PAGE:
Brit sets new women’s Everesting record

Hannah Rhodes is also the fastest rider in the UK to have completed the challenge

A British rider has set a new women’s Everesting record, while also becoming the fastest Brit to have completed the challenge.

Hannah Rhodes ascended 8,848m, the height of Mount Everest, in 163km, taking just over nine hours.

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Her time of 9-08-31 smashed former pro Lauren De Crescenzo’s previous best time of 9-57-29 by nearly 50 minutes, with De Crescenzo having taken the crown off Boels-Dolmans Katie Hall.

Successful Everesting attempts have boomed during coronavirus lockdown, with both the women’s and men’s records changing hands numerous times in the past few weeks, as the lack of club rides and races necessitate professional and amateur riders keep themselves occupied.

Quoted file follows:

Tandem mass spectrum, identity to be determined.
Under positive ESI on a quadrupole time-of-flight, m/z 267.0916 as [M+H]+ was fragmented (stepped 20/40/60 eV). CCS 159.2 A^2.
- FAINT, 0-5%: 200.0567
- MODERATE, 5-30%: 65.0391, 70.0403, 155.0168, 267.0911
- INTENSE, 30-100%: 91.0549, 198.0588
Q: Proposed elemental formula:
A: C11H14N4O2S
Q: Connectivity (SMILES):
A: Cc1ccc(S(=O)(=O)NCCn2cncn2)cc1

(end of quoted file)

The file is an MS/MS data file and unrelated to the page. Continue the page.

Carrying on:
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Rhodes’ successful attempt took place in the Lake District in the north of England, riding Kirkstone Pass 27.5 times. The climb has an average gradient of 10.9 per cent.

Hannah Rhodes’ ride on Strava (Strava)

Her average speed was 18.2km/h and held a weighted power average of 215w as she also became the fastest British man or woman to have completed the Everesting challenge.

“Not sure I could go so far as to say I feel fine,” Rhodes wrote on Strava following her ride, which she rode in support of Staffordshire North and Stoke-on-Trent Citizen’s Advice Bureau, having raised hundreds of pounds so far via her Go Fund Me page.

“In addition to the 124 pages of QOMs that Hannah Rhodes holds, she also won last summer’s Alpe d’Huez Grimpee (50:39) and was 4th at the Nat HC on Haytor last year,” Hells 500, who adjudicate Everesting attempts, wrote on their Facebook page.

“It’s no surprise that she chose the very steep climb of Kirkstone for her Everesting, picking up the Steep badge and hitting 8,848m in 163km..!”
Bora-Hansgrohe pro Emmanuel Buchmann had attempted to take the men’s Everesting record last week and beat the previous best time by 12 minutes, but his effort was deemed invalid after inadvertently breaking a number of rules.
This was because the German rider’s effort didn’t take place on one single climb, and his fastest time was moving time, not elapsed time, therefore finishing ten minutes slower than Keegan Swenson’s record pace.